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Advent a celebration of death and life

Advent a celebration of death and life

Death and Life. Advent is a celebration of both of these realities. The first half of Advent calls to our mind the second coming of Jesus Christ, while the second half of Advent prepares us for the celebration of his first coming at Christmas. Allow me to say a few things about both of these aspects of this Advent season.

In the Creed every Sunday, we profess: “He will come again in glory to judge the living and the dead and his kingdom will have no end.” We believe that God will send his Son once again to earth, this time to bring our earthly existence to an end. We do not know how this is to take place, only that it will take place. And the primary purposes of this coming at the end of time will be to judge and to bring about the eternal reign of God.

Most likely, most or all of us will be part of the dead at that point. Our souls will be in heaven or hell or in purgatory, because we will have undergone a personal judgment at our death. For the glorious final judgment to take place, all our bodies will be raised and transformed, just like Jesus’ body was at his resurrection from the dead. Those who are living at the time also will be transformed. Then “the truth of each man’s relationship with God will be laid bare” (Catechism, #1039) as the justice and mercy of God are made fully and perfectly manifest to all. It is for this that we have lived. It is for this that we have searched. It is for this that we have tried to live like Christ, so that he will find in us a true sister or a true brother.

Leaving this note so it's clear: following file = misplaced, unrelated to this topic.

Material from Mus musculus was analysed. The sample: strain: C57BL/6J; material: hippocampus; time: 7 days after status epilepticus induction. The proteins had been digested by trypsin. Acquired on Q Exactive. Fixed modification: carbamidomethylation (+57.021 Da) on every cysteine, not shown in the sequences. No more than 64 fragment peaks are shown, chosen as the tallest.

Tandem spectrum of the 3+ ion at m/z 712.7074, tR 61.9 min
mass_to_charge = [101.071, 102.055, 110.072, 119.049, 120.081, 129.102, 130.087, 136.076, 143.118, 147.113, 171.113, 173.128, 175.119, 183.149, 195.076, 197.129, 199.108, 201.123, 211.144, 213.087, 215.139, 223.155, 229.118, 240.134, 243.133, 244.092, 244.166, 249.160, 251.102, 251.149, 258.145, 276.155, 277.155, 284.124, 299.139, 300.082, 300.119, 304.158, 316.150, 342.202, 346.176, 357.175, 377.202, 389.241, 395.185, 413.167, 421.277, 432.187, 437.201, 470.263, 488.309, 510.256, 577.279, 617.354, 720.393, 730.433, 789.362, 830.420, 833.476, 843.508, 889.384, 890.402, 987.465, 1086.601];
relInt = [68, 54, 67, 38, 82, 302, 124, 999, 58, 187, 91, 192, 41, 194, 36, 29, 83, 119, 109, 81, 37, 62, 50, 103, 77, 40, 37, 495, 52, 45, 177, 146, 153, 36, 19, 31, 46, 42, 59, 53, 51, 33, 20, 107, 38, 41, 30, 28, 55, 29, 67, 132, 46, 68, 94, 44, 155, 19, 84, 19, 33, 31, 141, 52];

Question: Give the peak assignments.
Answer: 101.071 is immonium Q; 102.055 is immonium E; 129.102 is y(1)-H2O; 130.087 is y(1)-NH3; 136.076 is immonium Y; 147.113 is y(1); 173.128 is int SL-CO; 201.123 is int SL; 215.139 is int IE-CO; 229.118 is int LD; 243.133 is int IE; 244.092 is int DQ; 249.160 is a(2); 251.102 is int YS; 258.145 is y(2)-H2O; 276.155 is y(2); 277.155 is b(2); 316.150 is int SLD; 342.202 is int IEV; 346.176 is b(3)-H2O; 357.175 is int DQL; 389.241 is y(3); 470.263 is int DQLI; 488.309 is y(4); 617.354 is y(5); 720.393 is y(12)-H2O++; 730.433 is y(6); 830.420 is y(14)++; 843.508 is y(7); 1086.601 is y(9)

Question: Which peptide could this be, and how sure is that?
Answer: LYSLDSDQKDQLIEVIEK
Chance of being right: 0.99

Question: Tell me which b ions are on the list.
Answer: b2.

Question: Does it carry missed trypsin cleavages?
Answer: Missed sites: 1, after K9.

Many of us forget that we will be judged, that we will be held accountable for our behavior and rewarded for our living in God’s grace. We picture God as so benign that he does not care how we have lived. Yet, as John of the Cross states: “At the evening of life, we shall be judged on our love.” Now all of us pray that God’s judgment will be more merciful than any kind of judging we might make, but that perfect mix of mercy and justice is a mystery to be revealed to us.

It is a very good thing to ponder the last things, not in some morbid way, but as a reminder to us that we need to make each day count. We know not the day nor the hour. Our lives really matter.

One sure sign that they matter is that the Son of God took on our flesh and lived among us. That, of course, is what we celebrate in the second half of Advent. God is not far away – not some distant, uncaring power. Rather, God is close to us, Emmanuel, God is with us. Our life and our death are wrapped up in Christ’s life and Christ’s death.

As we go to our churches during this coming Christmas season and gaze upon the crib scene and see that weak child, let us recall the incredible love God has for us, to send his Son to live with us and to live and die for us. We are really important to God. Yet, God only invites us and offers us his grace. Then he takes very seriously the decisions we make. That is real love and mercy.

A Blessed Advent and Christmas to you all.